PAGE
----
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BYOD Security a Concern as Enterprises Welcome Mobile Devices

In the first two parts of our report on the "2012 State of Mobile Security" survey by InformationWeek Reports, we looked at how bring-your-own-device (BYOD) policies are leaving companies vulnerable, and how CIOs can bolster mobile security. In Part 3, we explore BYOD security concerns.

First, it was the veritable explosion in mobile computing. That led, rather naturally, to the proliferation of BYOD policies. So it probably doesn't come as a shock that mobile networks are now subject to the same cybersecurity risks as traditional wired networks.

What may come as a surprise, however? Some organizations are still "burying their heads in the sand," instead of taking proactive measures to deal with these escalating BYOD security threats, according to Michael Finneran, principal at dBrn Associates in Hewlett Neck, N.Y., and author of the recently published "2012 State of Mobile Security" survey by InformationWeek Reports.

That's despite the fact that 86% of the 322 respondents permit the use of personally owned devices now or will soon. And though 84% of respondents also identify lost or stolen devices as a key mobile security concern, it'll likely take a highly publicized security incident tied to a poorly protected mobile device for IT to get the requisite management support and budget to address these issues adequately, the report states.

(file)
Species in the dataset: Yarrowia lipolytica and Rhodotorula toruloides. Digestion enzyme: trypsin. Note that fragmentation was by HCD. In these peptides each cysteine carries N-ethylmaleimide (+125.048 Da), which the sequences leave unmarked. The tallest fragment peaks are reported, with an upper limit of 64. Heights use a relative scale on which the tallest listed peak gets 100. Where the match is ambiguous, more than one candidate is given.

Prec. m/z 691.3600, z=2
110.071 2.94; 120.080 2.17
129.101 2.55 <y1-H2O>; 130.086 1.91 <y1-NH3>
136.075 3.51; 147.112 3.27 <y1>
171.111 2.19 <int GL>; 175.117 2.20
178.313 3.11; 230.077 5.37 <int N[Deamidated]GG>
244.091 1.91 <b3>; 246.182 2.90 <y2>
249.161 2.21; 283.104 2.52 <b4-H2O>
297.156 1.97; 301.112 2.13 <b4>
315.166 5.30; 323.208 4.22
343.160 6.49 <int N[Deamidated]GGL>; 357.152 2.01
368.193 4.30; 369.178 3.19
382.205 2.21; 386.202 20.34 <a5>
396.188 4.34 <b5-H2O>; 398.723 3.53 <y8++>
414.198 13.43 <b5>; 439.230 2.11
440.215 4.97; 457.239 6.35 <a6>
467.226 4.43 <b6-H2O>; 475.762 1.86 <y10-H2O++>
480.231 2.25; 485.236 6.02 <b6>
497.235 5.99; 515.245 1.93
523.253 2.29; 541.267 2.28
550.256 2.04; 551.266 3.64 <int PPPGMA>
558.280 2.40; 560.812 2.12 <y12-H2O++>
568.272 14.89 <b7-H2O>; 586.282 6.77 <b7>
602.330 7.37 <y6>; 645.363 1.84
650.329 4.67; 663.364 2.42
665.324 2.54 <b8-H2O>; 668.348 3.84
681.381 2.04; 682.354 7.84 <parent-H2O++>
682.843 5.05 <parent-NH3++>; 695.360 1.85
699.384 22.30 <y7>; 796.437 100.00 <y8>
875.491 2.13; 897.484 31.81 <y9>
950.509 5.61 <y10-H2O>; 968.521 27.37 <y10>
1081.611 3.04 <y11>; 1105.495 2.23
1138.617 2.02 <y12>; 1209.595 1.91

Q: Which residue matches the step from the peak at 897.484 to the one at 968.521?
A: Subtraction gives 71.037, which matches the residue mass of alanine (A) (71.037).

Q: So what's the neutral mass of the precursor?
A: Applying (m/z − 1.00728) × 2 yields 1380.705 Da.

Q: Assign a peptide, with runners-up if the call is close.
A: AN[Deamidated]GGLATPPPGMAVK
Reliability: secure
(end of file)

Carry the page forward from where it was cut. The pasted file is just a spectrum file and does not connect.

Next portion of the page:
"Even in regulated industries, unless there is a front-page Wall Street Journal story about some event based on a smartphone or tablet that was inadequately protected and significant amounts of sensitive information was released resulting in a regulatory fine, everyone seems to be taking the approach that 'it probably can't happen,'" says Finneran.

Doug Miller, general manager of mobile solutions at Redwood City, Calif.-based vendor Nominum, agrees that the issue of BYOD security doesn't seem to have taken root. Nominum provides services for mobile providers, including Verizon, Deutsche Telekom and Telstra.

"Service providers aren't seeing this [mobile security] as a growth market for them yet," he says. "They're hearing about it, and we're being asked about what our solutions are for BYOD plans ... but I'm hearing more about it from the media than I am from service providers right now. It's a legitimate problem that service providers can solve."

To that end, Nominum recently announced its Mobile Network and User Security Solution. While geared toward mobile service providers, the product offers protection from bots, viruses and phishing attacks on consumer devices, while securing network elements and DNS data.

The security of the mobile network can be an issue, Finneran agrees. "The big picture is the number of potential threat vectors we're faced with. The most obvious is the threat of a lost or stolen device that isn't password-protected. But there are literally dozens of others, [including] information transmitted over-the-air to the persistence of mobile malware," he says.

Next: Tap a Chief Mobility Officer to Oversee BYOD Security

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